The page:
Deflation, Doubt and Squeezes
As we continue to make our way through the second half of 2020, COVID-19 continues to propagate fear, uncertainty and doubt (“FUD”) throughout the world. The United States’ unemployment (see Figure 1) along with several other labour statistics have rebounded off of their March lows as the continuous lockdown of global economies, stemming from no other than the Leviathan’s response to the virus, is forcing structural deflationary pressures on the global economy.
In response, Central Banks across the world are continuing to expand their balance sheets in an attempt to support the economy. As it currently stands, the Federal Reserve, European Central Bank, Bank of Japan and People’s bank of China have acquired a total of $25 trillion worth of assets on their combined balance sheets (see Figure 2).
Meanwhile, in the United States, Jerome Powell, Chair of the Federal Reserve, is maintaining a Fed Funds Rate target between 0–0.25%, while the Fed’s balance sheet swells to $7 trillion (see Figure 3). Vowing to “use his full range of tools” to support the economy, Powell is now willing to let economic growth spur inflation past 2%.
However, an infinite supply of Central Bank printing has (i.e. BOJ) and will continue to produce futile results. Despite the Federal Reserve’s “bazooka” buy back programs, the US inflation rate is a measly 0.6%. This number is higher than March lows, but it is nowhere near anomalous and is understandable as several parts of the US economy have begun reopening. Likewise, if a second fiscal stimulus package fails to get passed while the unemployment rate remains in double digit territory, the Federal Reserve should expect a lack of economic stimulus and deflation.
As a result of these structural deflationary pressures caused by global economic lockdowns and futile monetary policy responses, investors are fleeing to safe haven assets. Gold has just recently hit all time highs (see Figure 4) along with US government securities (see Figure 5), while Treasury Inflation Protected Securities (“TIPS”) now boasts negative yields (See Figure 6).
It is important to note that commodity markets continue to trade in lockstep with this deflationary narrative. The Goldman Sachs Commodity Index (“GSCI”) has bounced off of its March lows, but the index still continues to trade in a systematic bear market (see Figure 7). We would like to stress that if Central Banking monetary pressures were foreboding inflation, commodity markets would be trading much higher akin to the stagflation commodity market regime in the 1970’s. Clearly, there are no signs of hyperinflation as the GSCI is making all time lows, not all time highs.
In global equity markets, the situation is dire. Besides tech and the S&P 500, all major global equity indices continue to trade in a bear market (see Figure 8). The COVID-19 pandemic only propelled global equities lower after they failed to recover their 2018 highs during the early stages of the 2018–2019 US/China trade war. Similar to commodities, equity markets have bounced off of their March lows; however, unless they capture their pre-pandemic highs investors should be anticipating a rollover of this bear market rally.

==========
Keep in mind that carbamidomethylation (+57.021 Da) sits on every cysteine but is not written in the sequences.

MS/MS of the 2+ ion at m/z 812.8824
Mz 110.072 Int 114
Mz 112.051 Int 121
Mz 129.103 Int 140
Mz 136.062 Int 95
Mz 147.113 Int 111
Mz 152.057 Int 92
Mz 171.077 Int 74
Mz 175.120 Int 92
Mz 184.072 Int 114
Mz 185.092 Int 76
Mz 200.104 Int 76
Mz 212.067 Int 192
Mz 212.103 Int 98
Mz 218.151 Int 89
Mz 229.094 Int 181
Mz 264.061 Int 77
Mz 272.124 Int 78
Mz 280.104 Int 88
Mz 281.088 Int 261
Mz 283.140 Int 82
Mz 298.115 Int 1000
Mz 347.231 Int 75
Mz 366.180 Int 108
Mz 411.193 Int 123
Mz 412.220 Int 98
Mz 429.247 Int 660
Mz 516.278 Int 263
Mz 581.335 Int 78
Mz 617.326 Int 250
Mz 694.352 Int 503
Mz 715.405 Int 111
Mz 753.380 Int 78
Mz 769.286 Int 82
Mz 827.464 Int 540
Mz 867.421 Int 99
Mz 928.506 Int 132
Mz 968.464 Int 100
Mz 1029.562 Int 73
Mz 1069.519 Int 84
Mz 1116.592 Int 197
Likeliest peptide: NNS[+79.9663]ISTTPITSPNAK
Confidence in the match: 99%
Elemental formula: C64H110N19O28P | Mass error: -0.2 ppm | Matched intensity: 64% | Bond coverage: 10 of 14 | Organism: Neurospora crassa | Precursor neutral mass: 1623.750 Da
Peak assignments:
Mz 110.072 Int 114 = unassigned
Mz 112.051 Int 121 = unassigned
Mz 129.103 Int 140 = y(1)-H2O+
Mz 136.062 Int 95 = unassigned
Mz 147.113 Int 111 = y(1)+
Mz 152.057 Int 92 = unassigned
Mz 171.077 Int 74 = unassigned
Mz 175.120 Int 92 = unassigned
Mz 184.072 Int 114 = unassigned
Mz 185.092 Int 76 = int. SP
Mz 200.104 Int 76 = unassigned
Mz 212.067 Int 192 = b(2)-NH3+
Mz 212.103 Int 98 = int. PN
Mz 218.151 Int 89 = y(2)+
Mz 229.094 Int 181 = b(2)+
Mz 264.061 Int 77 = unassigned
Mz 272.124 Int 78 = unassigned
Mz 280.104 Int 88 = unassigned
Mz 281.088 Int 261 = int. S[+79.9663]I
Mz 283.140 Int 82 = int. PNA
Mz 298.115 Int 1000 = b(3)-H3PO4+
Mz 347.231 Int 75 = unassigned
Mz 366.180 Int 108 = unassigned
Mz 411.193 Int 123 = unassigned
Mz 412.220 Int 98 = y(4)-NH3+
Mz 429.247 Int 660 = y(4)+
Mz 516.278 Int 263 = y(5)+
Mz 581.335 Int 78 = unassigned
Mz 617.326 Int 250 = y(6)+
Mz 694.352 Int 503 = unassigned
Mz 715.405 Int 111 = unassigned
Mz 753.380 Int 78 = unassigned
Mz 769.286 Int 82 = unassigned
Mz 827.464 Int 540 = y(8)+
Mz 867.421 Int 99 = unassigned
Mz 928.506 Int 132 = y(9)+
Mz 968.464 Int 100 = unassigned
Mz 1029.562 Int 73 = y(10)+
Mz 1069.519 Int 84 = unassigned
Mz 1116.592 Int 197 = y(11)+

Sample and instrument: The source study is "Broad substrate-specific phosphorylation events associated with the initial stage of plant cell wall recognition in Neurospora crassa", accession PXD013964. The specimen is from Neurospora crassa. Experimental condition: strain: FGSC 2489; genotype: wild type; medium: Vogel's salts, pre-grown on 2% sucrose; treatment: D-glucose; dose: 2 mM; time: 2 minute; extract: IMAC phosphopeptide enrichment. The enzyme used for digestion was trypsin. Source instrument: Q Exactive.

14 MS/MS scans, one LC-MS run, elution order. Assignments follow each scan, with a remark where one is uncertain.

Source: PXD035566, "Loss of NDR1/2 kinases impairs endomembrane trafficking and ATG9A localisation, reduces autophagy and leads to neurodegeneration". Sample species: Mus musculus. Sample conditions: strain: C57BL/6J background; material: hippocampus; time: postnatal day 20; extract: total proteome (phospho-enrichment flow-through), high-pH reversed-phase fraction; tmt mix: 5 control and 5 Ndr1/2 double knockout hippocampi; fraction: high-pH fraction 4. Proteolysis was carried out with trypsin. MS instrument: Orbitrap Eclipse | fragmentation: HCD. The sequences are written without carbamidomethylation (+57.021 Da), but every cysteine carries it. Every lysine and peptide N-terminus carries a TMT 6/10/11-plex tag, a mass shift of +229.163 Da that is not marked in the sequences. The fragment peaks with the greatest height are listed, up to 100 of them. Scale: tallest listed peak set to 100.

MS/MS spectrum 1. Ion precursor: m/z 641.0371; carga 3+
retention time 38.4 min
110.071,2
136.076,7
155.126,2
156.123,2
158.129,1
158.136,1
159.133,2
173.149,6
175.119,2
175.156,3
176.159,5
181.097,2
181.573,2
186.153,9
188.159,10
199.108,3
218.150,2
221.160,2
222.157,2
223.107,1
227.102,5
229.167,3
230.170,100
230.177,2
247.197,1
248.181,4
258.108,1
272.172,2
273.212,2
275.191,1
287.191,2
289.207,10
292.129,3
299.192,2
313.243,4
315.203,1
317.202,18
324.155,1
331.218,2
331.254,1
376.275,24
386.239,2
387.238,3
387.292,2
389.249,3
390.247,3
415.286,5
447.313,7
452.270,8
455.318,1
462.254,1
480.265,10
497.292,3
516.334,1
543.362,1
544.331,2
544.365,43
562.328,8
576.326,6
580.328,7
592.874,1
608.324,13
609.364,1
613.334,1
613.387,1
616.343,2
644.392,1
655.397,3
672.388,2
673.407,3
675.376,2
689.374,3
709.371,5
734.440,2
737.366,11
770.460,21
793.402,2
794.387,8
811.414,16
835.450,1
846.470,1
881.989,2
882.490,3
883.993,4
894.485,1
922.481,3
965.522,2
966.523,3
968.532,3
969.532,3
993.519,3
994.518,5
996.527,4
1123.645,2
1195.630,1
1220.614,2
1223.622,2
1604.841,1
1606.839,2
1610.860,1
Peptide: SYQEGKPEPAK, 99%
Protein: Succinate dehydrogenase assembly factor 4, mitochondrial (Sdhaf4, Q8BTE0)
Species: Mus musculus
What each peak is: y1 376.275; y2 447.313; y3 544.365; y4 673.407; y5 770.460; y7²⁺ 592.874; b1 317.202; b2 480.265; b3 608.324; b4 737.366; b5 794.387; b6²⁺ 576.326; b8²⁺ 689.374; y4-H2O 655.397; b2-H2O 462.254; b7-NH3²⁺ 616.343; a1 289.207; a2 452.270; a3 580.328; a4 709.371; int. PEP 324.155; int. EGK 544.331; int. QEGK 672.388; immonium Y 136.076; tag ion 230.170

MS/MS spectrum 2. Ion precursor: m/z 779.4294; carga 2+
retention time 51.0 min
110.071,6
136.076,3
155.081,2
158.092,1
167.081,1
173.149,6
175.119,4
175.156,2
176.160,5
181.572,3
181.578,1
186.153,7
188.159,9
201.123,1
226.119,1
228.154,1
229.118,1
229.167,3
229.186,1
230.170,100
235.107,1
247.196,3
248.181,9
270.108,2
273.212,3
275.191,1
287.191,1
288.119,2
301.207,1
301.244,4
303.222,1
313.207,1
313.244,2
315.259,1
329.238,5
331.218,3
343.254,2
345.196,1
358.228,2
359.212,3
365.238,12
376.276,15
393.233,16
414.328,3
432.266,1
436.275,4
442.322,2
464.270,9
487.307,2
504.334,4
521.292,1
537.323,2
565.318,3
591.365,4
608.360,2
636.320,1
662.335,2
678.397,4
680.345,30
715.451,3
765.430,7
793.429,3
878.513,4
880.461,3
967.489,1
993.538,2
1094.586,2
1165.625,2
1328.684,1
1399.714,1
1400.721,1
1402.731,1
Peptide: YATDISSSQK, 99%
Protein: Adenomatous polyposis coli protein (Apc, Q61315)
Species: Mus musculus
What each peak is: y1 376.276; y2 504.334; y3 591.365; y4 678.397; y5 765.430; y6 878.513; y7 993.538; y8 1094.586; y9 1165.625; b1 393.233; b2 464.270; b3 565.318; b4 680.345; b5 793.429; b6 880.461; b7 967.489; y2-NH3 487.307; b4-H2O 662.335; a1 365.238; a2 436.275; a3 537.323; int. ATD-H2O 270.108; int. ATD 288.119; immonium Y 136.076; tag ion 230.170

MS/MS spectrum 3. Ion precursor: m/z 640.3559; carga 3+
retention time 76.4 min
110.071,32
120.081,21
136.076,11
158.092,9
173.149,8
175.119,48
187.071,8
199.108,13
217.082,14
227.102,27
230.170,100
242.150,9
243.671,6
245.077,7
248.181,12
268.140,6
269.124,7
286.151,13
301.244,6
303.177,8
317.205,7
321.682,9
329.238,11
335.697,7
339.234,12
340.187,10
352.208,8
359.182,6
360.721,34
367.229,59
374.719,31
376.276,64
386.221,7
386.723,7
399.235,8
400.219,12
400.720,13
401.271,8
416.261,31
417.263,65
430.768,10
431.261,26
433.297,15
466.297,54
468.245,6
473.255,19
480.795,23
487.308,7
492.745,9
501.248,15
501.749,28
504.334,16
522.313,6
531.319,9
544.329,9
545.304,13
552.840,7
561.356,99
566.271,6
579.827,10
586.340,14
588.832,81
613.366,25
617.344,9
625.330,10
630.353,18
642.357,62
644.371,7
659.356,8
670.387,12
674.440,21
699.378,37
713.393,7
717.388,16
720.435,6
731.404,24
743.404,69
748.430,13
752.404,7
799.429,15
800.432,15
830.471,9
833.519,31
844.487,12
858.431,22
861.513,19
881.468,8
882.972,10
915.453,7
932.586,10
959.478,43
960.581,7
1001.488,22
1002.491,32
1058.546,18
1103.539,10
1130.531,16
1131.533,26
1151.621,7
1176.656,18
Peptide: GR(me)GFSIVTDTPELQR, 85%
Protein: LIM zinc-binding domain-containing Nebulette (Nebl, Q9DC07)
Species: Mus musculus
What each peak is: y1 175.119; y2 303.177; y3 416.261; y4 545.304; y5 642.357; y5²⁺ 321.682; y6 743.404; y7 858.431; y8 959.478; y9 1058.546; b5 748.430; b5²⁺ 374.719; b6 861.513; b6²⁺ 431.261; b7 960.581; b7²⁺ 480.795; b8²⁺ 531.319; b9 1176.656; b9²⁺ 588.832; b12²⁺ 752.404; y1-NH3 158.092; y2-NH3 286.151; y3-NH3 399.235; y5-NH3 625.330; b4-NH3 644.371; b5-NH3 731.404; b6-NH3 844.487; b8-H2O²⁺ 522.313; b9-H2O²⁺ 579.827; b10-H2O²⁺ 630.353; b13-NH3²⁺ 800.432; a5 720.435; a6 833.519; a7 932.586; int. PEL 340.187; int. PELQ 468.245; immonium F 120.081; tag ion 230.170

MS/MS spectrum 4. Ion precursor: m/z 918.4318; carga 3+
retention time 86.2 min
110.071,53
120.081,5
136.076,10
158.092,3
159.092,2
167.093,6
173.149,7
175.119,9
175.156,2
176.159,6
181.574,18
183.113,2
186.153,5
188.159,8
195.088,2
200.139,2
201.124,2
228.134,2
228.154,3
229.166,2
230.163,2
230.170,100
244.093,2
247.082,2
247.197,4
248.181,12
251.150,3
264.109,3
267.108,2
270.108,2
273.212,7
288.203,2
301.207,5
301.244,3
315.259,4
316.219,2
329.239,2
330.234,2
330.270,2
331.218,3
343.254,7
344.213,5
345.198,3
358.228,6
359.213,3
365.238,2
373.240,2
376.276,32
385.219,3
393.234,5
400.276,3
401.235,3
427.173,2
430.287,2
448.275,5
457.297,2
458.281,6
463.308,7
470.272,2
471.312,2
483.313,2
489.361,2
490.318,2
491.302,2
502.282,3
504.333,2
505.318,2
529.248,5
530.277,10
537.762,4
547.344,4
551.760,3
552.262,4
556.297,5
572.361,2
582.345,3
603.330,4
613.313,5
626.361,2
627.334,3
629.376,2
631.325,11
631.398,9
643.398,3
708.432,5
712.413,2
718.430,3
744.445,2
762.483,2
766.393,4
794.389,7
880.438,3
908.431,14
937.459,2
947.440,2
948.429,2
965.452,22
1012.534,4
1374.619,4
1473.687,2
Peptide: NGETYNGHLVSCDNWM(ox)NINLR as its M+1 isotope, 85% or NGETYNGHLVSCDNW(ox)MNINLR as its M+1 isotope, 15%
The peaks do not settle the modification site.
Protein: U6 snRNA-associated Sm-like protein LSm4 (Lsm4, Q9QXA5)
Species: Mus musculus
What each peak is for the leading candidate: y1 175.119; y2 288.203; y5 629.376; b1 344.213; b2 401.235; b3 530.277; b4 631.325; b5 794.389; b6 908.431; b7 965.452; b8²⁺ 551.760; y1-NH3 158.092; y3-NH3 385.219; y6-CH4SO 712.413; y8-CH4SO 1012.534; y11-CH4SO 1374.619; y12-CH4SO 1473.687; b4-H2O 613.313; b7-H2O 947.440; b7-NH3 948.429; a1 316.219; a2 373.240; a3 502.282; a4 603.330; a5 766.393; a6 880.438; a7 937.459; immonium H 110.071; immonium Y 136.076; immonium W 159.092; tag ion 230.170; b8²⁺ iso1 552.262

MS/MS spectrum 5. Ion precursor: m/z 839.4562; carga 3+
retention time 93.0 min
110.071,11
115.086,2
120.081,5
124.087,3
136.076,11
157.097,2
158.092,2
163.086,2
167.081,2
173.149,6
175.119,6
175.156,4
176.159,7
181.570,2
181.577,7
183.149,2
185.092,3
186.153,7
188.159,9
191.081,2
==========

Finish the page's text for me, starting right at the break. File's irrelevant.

Digital asset markets are seeing a similar pattern to tech. The short squeeze in FTX’s Shitperp, which tracks Small Cap Altcoins, has already turned into a bullish breakout. Meanwhile, FTX’s MidCap-Perp and Alt-Perp seem to be following accordingly. Meanwhile, several DeFi tokens have once again surpassed all time highs as investors continue to be lured into the “yield farming” mania (see Figure 9).
Despite the bearish commentary and the structural deflationary problems hindering the real economy, there are several “risk-on” markets making new local highs and all time highs suggesting, “the music is still playing”. As previously stated, tech is making all time highs as the Nasdaq Composite Index guns for 11,000 (see Figure 10). The Nasdaq’s impressive recovery from the pandemic could be attributed to tech’s software as a service model (“SaaS”), where a propensity for a lack of physical in person value exchange prevented the industry from the structural consequences caused by the lockdown.
Similarly, bitcoin has just broken out of its monthly trading range as the asset seeks to continue its parabolic trend (see Figure 11). This comes after famed macro investor Paul Tudor Jones described bitcoin as a “great speculation”. Meanwhile, as institutional investors and retail investors continue to dub the cryptocurrency “digital gold”, investors are more likely to view the digital asset as a “safe haven” asset causing investors to bid up the asset during market regimes characterized by FUD.
The current market regime is pointing to a continuation of a deflationary lead bear market with government forced lockdowns stymying economic growth and monetary stimulus anticipated to be once again futile. To capitalize on this current market regime, investors can bid up safe-haven assets, as FUD will continue to permeate global markets as we head into the 2020 Presidential Election with both candidates struggling to find the apropos mix of economic and social policy. Moreover, investors with a penchant for risk can bid up bitcoin and tech as both markets are signaling extreme bullishness to investors. Lastly, it should be noted that the current short squeeze occurring across global markets could last longer than expected as global markets continue to struggle to absorb institutional short covering.
-Edward Puccio, Digital Asset Analyst BKCoin Capital LP